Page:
No one has ever seen God. It is God the only Son, who is close to the Father's heart, who has made him known. (John 1:18 NRSV)
When we were children, we'd climb trees and build secret houses for ourselves up in the branches and spy down on the world below. When we were older we'd climb to the top of a skyscraper and gaze upon a vast city below.

Why do we need to do that? What's inside of us that makes us want a view from above?

Some would say there's a sense of power that comes when we stand above the world. We can play "god," looking down on everything, having a feeling of omnipotence! It's kind of the Goliath complex in us: you remember the big warrior of the Philistines, in Old Testament times. He stood half a man's height above everybody else, and he thought his size made him invincible. When young David came out to meet him on the battlefield, he laughed, and said, "Look at the little puppy that's running after me!" Goliath lost his head in the clouds, and his thinking got a little fuzzy. But that's what we all like to feel, now and then. A sense of standing over everybody else. The Jolly Giant who fears no little creatures below.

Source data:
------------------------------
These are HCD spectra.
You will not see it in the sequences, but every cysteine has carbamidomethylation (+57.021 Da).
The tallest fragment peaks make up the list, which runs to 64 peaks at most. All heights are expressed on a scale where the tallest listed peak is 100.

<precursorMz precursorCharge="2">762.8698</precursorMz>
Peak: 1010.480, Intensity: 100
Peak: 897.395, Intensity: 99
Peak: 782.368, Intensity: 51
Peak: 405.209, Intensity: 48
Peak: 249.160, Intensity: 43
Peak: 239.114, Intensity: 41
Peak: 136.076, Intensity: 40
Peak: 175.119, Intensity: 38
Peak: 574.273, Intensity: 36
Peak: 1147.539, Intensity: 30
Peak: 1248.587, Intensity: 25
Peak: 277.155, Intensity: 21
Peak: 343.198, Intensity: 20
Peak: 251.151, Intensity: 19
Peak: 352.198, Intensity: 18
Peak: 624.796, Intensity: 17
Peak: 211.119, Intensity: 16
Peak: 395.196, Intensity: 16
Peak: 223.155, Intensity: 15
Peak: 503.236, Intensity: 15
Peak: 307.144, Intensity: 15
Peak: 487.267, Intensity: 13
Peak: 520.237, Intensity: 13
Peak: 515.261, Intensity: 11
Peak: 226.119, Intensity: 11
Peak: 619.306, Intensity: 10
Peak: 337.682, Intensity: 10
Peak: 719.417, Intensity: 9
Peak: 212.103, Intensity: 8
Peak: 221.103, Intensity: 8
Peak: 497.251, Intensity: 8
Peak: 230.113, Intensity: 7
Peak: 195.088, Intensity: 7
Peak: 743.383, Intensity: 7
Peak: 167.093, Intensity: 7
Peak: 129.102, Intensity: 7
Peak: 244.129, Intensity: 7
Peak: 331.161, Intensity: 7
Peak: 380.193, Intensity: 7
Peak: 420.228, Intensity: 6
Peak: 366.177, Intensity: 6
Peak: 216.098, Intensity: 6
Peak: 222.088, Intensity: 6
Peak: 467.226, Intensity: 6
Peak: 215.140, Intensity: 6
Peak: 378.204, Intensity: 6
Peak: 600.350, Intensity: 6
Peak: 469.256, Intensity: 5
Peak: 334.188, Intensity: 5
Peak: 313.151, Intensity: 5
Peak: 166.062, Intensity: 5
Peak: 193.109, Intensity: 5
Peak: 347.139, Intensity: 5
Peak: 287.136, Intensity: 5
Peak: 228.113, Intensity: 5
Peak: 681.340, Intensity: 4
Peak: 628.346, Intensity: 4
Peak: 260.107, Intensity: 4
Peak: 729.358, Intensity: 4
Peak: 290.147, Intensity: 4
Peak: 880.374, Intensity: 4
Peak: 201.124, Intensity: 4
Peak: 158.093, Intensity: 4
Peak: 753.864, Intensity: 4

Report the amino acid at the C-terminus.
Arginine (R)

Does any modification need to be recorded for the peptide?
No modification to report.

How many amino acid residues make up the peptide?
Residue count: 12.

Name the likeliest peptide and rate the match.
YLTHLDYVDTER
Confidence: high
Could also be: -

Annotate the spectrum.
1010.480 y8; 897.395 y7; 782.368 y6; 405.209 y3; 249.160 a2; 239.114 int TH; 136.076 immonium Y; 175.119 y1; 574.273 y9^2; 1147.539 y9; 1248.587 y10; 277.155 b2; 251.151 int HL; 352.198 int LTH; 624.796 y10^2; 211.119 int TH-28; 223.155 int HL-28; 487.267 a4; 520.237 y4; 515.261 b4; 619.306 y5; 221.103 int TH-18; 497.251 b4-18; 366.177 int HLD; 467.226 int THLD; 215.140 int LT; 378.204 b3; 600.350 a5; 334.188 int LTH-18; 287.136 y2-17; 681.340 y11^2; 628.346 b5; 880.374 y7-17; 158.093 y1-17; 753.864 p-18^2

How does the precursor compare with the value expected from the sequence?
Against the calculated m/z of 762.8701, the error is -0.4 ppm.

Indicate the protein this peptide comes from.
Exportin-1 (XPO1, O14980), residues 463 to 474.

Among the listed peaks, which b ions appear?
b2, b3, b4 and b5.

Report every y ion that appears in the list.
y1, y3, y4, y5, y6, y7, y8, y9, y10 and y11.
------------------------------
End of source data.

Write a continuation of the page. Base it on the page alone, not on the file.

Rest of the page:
But there's another reason we like the view from above, something not quite so selfish. It's a sense of perspective. When you look out the window of an airplane, you begin to see how things fit together, how the hills and valleys interlock, how the fields form a mosaic, and the towns have some shape and definition. We realize how small we are and important God is in our lives.


Lord Jesus, thank you for bringing God close to me. Amen.

Ron Newhouse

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